California State Budget Released
The governor released his proposed 2012-13 state budget on January 5th, five days ahead of schedule due to prematurely posted documents by the Dept. of Finance. The budget indicates the state faces a $9.2-billion deficit. Governor Brown's budget anticipates closing the current gap through a combination of spending cuts and the temporary tax increases he would like to see on the November ballot. His budget assumes the tax increases via an initiative on the November ballot passes.
In the event the ballot measures fail, triggered cuts to schools, courts, public safety and higher education will become effective. Even if the proposed tax increases pass, the proposed budget reduces welfare by nearly $1 billion, in addition to other cuts.
The Legislature must approve the budget before it is final. There will be hearings and much debate on the proposals over the next few weeks. In May, a revised budget will be released that will reflect more accurate revenue estimates. Speaker Pro-Tem Darrell Steinberg has stated that he does not want to deal with cuts until May in the hopes that the revenue stream will improve. However, the Governor wants many of the cuts to be become effective March 1st.
What does this mean for NAMI members:
Governor's Budget- No Surprises
Balancing the Budget
Governor Brown released his proposed 2012-13 budget this afternoon. Complete details and a detailed summary are available at www.ebudget.ca.gov.
Building on what was proposed last year the budget will realign the EPSDT mental health MediCal program for children to counties meaning that counties will receive funds on a formula basis and not be able to make claims to the state for excess costs. We do not yet have the details on that formula. The rest of mental health programs have already been realigned and will be distributed based upon current formulas. The proposal includes separate subaccounts for each realigned program with the ability to transfer up to 10% of funds from one account to another. (just as the 1991 realignment did).
Funding for the realigned programs would be constitutionally protected if voters approve an initiative that increases sales and income taxes. The realignment itself and the funds are not contingent upon passage of the initiative.
The initiative would also avoid significant education cuts that would be triggered if the measure fails. There are no additional health related cuts that would be triggered.
The budget has a few additional cuts in health and human services with the most significant for NAMI members being reduction in IHSS hours and elimination of IHSS domestic and related benefits for many beneficiaries.
Major savings are projected by moving people with both MediCal and Medicare eligibility (dual eligible) into an integrated single managed care plan that will be phased in over three years with 8-10 counties projected to implement this in 12-13.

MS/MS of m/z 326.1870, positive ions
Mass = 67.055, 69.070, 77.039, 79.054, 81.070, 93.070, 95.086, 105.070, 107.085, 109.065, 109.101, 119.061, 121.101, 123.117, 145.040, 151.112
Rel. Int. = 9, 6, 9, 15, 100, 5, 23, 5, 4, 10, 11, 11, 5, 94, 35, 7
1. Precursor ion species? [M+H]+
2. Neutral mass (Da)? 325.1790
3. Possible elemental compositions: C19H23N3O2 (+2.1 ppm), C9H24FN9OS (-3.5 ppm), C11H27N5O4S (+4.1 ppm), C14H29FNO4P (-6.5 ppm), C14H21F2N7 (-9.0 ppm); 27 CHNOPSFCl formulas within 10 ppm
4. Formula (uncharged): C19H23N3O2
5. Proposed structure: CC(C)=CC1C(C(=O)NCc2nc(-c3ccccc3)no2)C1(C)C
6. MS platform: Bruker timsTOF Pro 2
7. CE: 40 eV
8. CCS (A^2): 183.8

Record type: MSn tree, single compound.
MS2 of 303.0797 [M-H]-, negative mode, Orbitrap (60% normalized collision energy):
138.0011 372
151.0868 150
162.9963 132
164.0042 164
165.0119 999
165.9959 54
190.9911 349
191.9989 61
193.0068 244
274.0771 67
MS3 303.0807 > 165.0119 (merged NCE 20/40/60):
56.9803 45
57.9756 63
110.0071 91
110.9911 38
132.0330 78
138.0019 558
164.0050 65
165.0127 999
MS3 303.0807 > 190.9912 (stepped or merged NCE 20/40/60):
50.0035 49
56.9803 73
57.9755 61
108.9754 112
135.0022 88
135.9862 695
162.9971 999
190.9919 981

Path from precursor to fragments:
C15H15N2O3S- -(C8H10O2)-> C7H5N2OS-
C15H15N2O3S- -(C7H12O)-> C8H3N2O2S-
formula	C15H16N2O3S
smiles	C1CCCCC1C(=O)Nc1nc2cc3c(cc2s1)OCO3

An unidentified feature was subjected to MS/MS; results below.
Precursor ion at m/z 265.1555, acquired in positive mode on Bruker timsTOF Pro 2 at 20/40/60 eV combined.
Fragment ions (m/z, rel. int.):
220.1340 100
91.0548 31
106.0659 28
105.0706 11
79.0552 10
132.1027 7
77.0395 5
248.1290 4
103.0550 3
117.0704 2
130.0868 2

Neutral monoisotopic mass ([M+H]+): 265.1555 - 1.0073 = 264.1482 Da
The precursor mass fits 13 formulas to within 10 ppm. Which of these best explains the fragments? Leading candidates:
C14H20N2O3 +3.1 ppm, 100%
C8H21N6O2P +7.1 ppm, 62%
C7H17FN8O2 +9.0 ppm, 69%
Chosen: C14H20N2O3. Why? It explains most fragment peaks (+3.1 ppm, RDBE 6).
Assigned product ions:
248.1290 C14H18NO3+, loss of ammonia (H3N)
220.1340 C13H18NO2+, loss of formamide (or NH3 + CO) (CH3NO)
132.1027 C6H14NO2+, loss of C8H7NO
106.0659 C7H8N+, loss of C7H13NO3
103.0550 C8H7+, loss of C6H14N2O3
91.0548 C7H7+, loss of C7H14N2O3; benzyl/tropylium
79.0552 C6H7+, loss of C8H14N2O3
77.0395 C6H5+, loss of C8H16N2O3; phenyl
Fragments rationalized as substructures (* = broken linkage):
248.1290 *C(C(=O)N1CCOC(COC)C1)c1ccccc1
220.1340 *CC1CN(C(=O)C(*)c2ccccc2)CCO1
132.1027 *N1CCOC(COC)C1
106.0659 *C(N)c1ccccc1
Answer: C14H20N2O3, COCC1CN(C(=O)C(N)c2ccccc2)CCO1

Restructuring Mental Health and Alcohol and Drug Governance
As proposed last year the Departments of Mental Health and Alcohol and Drug would be eliminated and nearly all of their functions transferred to the Department of Health Care Services. It does not rename that department to make mental health part of the name of the department as we had proposed. It also places community care facility licensing at the Department of Social Services. This would be problematic unless the state accepts our proposal to utilize a provision of state law that eliminates state licensing for county funded mental health programs operated by nonprofit contractors. The office of MultiCultural Services is proposed to be transferred to the Department of Public Health. Contracts with consumer and family organizations are transferred to the Mental Health Services Oversight and Accountability Commission. MHSA Education and Training programs are transferred to the Office of Statewide Health Planning and Development which administers programs in other areas of workforce development. To make these changes requires a complex piece of legislation and it is expected that it will change significantly as legislators weigh in and we will continue to press the points in our position paper prepared in October.
Proposition 63/Mental Health Services Act Revenues
The best news in the Governor's budget proposal is in the revenue projections for the Mental Health Services Act/Proposition 63 tax on millionaires. The budget documents calculate the revenues from 2010-11 as $1.02 Billion, estimates that for the current 11-12 year they will be $1.15 Billion and projects a dramatic increase to $1.47 Billion for 12-13. Besides the projected increase from 11-12 to 12-13 the calculation for 10-11 and the estimate for 12-13 are also much higher than the Governor's budget calculated one year ago and which were the basis for funding distributions to counties for 11-12. In January 2011 the estimates for 10-11 were $891 million and the projections for 11-12 were $924 million. The new calculations reflect increases of $130 million for 2010-11 and $220 million for 11-12.
Because there are delays in when increases and decreases in MHSA funds are reflected in allocations to counties these increases do not determine how much the funds for counties for 2012-13 will be increased above 11-12. However, this is very positive news and when those allocations are calculated this spring these increased projections will be accounted for to determine the amounts available for allocations to counties for MHSA programs- mainly community services and supports and prevention and education.